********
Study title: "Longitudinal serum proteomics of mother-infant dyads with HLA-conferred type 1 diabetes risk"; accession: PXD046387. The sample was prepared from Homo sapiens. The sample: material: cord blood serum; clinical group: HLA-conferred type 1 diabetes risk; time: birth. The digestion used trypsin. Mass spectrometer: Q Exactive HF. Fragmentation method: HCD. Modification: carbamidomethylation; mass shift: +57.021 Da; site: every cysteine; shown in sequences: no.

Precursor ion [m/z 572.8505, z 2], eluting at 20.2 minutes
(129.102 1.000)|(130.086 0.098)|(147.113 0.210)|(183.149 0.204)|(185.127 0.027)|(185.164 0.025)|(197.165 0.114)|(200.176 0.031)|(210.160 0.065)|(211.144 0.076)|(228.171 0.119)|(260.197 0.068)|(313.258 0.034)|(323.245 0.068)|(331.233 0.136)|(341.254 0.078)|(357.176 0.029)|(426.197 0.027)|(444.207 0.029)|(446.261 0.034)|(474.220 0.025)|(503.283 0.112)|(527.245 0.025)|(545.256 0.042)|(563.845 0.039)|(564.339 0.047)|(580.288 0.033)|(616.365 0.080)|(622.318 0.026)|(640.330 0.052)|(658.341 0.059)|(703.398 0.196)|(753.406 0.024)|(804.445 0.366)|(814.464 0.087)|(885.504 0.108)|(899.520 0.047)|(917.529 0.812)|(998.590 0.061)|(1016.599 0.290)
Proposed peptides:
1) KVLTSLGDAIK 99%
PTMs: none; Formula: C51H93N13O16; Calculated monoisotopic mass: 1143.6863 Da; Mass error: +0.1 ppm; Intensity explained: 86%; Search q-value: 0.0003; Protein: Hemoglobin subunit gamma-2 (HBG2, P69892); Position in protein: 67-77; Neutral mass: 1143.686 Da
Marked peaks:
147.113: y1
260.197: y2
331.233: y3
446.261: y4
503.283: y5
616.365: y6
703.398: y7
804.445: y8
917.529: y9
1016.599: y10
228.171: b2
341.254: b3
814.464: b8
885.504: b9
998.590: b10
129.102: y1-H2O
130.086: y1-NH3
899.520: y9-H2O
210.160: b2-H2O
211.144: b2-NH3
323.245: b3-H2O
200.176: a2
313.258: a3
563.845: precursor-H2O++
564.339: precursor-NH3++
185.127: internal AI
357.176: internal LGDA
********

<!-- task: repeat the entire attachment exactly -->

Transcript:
Study title: "Longitudinal serum proteomics of mother-infant dyads with HLA-conferred type 1 diabetes risk"; accession: PXD046387. The sample was prepared from Homo sapiens. The sample: material: cord blood serum; clinical group: HLA-conferred type 1 diabetes risk; time: birth. The digestion used trypsin. Mass spectrometer: Q Exactive HF. Fragmentation method: HCD. Modification: carbamidomethylation; mass shift: +57.021 Da; site: every cysteine; shown in sequences: no.

Precursor ion [m/z 572.8505, z 2], eluting at 20.2 minutes
(129.102 1.000)|(130.086 0.098)|(147.113 0.210)|(183.149 0.204)|(185.127 0.027)|(185.164 0.025)|(197.165 0.114)|(200.176 0.031)|(210.160 0.065)|(211.144 0.076)|(228.171 0.119)|(260.197 0.068)|(313.258 0.034)|(323.245 0.068)|(331.233 0.136)|(341.254 0.078)|(357.176 0.029)|(426.197 0.027)|(444.207 0.029)|(446.261 0.034)|(474.220 0.025)|(503.283 0.112)|(527.245 0.025)|(545.256 0.042)|(563.845 0.039)|(564.339 0.047)|(580.288 0.033)|(616.365 0.080)|(622.318 0.026)|(640.330 0.052)|(658.341 0.059)|(703.398 0.196)|(753.406 0.024)|(804.445 0.366)|(814.464 0.087)|(885.504 0.108)|(899.520 0.047)|(917.529 0.812)|(998.590 0.061)|(1016.599 0.290)
Proposed peptides:
1) KVLTSLGDAIK 99%
PTMs: none; Formula: C51H93N13O16; Calculated monoisotopic mass: 1143.6863 Da; Mass error: +0.1 ppm; Intensity explained: 86%; Search q-value: 0.0003; Protein: Hemoglobin subunit gamma-2 (HBG2, P69892); Position in protein: 67-77; Neutral mass: 1143.686 Da
Marked peaks:
147.113: y1
260.197: y2
331.233: y3
446.261: y4
503.283: y5
616.365: y6
703.398: y7
804.445: y8
917.529: y9
1016.599: y10
228.171: b2
341.254: b3
814.464: b8
885.504: b9
998.590: b10
129.102: y1-H2O
130.086: y1-NH3
899.520: y9-H2O
210.160: b2-H2O
211.144: b2-NH3
323.245: b3-H2O
200.176: a2
313.258: a3
563.845: precursor-H2O++
564.339: precursor-NH3++
185.127: internal AI
357.176: internal LGDA